In a discussion on recycling:
“We’re semi-green here; we’re chartreuse.”
Harnessing the healing power of snark
I confess that I was not in the best of moods when I went to this appointment, because I am in the middle of a flare-up that is just completely kicking my ass. As in, I refuse to look at myself in any mirrors as I pass them by so as not to scare myself by accidentally glimpsing the dark, sunken-in craters that my eyes have become, and also because it is almost to the point where just LOOKING at my skin hurts as much as if it is actually touched. THAT kind of flare-up.
(And speaking of being touched, WHY?! did I ever think it would be a good idea to go and let someone stick needles into said delicate skin, ESPECIALLY in the middle of a flare-up? People are all concerned about monitoring my medicines, but where was the monitoring when I was all, “Hey-you know what would be cool? Paying someone to jab me with lots of needles every week. WHERE WAS THE MONITORING THEN, PEOPLE?!)
But I’d already canceled this appointment twice, so part of me just wanted to go and get it over with. But I was not happy about it.
So I was lying there on the table, even more not happy about things now that I was full of needles, when the assistant led another patient to a cubicle two doors down from mine.
And then, as soon as that guy’s ass hit the table, he began an e-x-t-r-e-m-e-l-y long, annoying, and drawn out conversation with someone about whether or not his school was going to have spring break (hello, HAVE YOU HEARD OF LOOKING THINGS UP ON THE INTERNET?!), and then yet another conversation about something that happened to someone somewhere on some playground, and he said, but then they said, and, oh, well what did they tell you, and, and, and, AND! literally, except when it was absolutely necessary to draw breath, this man DID NOT STOP TALKING until the doctor finally (Finally! THANK YOU GOD!) stepped into his cubicle.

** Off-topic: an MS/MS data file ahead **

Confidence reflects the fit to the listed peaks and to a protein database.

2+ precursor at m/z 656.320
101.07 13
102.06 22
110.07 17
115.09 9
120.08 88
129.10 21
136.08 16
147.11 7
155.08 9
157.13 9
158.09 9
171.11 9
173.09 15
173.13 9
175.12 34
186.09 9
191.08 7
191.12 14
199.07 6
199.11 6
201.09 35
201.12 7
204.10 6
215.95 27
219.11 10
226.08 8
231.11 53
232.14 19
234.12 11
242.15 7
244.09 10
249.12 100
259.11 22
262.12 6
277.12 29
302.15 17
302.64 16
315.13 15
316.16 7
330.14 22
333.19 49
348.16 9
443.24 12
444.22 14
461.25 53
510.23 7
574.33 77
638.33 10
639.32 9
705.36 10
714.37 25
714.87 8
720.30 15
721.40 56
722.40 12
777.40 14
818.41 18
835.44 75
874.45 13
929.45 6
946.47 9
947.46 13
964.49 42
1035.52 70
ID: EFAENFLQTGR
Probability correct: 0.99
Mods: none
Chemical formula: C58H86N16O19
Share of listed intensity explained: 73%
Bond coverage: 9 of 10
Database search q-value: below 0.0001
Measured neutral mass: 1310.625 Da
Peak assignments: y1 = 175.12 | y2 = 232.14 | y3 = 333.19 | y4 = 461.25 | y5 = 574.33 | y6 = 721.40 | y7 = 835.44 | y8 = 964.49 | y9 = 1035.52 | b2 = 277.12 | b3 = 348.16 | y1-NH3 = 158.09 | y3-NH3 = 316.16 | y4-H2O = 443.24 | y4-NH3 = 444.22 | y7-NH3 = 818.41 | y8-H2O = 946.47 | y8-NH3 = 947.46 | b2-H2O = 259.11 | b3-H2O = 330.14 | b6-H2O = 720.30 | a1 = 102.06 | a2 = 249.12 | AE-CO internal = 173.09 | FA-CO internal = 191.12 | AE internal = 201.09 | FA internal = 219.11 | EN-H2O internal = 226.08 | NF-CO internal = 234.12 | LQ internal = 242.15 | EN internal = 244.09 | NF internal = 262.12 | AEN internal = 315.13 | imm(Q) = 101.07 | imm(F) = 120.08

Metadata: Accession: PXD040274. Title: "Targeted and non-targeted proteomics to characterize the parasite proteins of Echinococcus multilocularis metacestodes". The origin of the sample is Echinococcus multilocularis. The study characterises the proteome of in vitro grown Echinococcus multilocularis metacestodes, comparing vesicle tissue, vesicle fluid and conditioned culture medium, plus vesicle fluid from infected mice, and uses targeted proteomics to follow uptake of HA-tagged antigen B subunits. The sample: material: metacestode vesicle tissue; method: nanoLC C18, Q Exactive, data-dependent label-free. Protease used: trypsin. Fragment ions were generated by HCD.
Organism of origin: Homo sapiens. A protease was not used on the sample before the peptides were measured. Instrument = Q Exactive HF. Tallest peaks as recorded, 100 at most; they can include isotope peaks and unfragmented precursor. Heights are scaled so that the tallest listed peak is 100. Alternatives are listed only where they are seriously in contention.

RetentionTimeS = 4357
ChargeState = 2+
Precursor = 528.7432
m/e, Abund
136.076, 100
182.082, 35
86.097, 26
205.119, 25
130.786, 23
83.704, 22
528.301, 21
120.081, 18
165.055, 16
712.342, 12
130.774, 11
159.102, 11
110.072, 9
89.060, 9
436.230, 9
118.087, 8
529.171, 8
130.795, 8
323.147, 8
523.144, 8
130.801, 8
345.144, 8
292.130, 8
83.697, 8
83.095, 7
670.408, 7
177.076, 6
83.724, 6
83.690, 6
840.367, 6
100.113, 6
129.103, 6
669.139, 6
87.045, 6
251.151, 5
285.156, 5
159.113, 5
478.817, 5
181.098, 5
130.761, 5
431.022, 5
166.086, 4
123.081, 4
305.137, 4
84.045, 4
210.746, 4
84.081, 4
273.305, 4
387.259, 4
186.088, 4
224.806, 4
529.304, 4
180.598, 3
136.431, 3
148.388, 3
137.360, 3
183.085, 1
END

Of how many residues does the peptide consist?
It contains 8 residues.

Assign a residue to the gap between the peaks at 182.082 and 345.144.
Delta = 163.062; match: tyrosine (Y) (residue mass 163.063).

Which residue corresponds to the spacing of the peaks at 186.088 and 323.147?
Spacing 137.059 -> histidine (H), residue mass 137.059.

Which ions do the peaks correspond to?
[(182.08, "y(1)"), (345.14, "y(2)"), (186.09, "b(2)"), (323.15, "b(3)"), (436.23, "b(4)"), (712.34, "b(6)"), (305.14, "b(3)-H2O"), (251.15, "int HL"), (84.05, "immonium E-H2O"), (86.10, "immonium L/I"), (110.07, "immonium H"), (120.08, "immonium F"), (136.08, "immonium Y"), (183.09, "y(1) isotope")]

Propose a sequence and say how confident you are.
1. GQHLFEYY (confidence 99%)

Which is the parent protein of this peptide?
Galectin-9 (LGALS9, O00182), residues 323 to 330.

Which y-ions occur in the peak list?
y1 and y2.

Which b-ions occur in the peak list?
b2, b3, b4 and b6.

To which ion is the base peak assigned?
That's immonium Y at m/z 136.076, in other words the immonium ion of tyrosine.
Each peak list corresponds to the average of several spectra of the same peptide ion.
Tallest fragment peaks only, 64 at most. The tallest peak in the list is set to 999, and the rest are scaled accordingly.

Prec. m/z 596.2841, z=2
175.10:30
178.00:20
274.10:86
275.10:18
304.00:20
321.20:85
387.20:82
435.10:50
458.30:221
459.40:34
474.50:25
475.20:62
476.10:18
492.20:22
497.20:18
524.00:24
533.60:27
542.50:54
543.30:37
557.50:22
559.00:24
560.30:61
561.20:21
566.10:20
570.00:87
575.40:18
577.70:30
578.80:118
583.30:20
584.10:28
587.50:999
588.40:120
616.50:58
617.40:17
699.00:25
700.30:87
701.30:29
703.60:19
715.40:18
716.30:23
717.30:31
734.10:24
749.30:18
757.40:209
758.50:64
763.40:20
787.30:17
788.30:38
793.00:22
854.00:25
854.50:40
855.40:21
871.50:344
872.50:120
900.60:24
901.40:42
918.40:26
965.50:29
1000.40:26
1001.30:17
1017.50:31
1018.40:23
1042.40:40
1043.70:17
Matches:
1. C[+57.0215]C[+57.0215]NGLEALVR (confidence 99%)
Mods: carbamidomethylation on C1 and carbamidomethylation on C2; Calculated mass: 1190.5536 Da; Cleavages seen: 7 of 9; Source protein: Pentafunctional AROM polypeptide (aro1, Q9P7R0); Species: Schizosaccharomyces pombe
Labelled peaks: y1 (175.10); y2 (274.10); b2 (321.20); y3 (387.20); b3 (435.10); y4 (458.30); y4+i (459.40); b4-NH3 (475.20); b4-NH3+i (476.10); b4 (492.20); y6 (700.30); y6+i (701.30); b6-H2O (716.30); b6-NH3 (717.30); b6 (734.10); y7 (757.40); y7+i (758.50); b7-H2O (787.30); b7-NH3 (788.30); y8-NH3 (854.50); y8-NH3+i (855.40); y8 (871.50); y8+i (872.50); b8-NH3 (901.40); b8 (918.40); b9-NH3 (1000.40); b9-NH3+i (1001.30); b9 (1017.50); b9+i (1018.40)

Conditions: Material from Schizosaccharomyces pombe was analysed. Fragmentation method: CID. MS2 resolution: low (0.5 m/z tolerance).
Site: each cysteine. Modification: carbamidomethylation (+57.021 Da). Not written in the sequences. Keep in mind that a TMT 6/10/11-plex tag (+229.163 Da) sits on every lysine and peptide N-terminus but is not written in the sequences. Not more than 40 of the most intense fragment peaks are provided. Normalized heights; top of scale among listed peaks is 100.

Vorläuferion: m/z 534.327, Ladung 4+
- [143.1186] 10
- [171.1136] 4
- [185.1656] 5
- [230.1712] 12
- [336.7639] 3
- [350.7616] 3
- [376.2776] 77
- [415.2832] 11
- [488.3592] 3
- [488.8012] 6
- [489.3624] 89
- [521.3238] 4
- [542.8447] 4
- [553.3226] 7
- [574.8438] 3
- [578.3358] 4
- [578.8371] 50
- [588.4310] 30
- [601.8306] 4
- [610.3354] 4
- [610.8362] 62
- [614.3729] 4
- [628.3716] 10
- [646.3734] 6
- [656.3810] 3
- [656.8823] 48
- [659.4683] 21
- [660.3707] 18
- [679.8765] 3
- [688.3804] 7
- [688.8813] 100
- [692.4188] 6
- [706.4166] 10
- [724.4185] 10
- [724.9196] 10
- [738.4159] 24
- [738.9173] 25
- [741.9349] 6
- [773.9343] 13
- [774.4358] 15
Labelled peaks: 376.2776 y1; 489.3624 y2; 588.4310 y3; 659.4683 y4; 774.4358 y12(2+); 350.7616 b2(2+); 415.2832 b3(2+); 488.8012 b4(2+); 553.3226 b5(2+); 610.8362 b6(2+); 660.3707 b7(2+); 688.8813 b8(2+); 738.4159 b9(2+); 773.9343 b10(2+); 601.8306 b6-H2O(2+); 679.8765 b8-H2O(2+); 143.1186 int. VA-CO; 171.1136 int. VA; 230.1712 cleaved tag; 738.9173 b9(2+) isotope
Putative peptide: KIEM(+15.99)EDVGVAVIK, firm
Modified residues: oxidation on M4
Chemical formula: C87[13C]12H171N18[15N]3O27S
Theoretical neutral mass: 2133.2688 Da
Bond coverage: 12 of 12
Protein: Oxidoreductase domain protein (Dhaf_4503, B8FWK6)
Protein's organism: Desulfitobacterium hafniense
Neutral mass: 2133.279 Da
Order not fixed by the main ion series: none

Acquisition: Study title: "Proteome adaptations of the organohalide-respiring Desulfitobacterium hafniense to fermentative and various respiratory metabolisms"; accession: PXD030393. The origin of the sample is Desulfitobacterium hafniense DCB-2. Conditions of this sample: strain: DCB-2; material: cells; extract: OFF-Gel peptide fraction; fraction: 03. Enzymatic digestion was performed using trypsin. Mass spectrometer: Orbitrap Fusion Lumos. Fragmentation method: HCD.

I couldn’t hear what the doctor said, because, UNLIKE SOME OTHER PEOPLE I COULD NAME, he knew how to speak in his “inside” voice.
But whatever he asked Loud Cell Phone Man unleashed a flood, nay, a TORRENT of words that could not be stopped, until they crashed right through my curtain and into the wall of my treatment cube.
(Important Side Note: I don’t have an audio recording of this guy, but when you read this paragraph, just remember how it sounded when you would take your old 45 rpm records and then jack them up to play at a higher speed.) “Well, they’re saying that I have really high blood pressure. I don’t know why. They gave me this prescription for blood pressure medication. Because they say that my blood pressure’s really high. But I don’t understand why they’re saying that. So I haven’t taken it. Because I don’t understand why they say that my blood pressure’s high.”
More words I couldn’t hear from the doctor, and then some words I ignored from LCPM.
But then, after a little while, I heard this: “Well, I guess it could have something to do with all the energy drinks I drink.”
The doctor: “How many do you drink?”
LCPM: “Um…well…2 or 3 a day.”
OH, Loud Cell Phone Man. I know that tone. I’ve used it myself to try and find a way to make bad things not sound quite so bad. So unfortunately, I know that what you actually meant was, “At least 3. And probably 4.”
So I laid there a little while longer, wondering when someone would come and un-stick me, and then I heard this: “Well, it could have something to do with the amount of coffee I drink.”
I snorted again, louder this time. Although not loud enough to be heard over LCPM’s unwilling confessions.
The doctor: “How many cups do you drink?”
LCPM: “Um…well…2 or 3 a day..”
Me (translating in my head): OK, so, at least three. Most likely four.)
And then I got distracted again by the voice in my head that was yelling, “OMG, TAKETHESENEEDLESOUTNOWORIWILLDIEEEEEEEE!”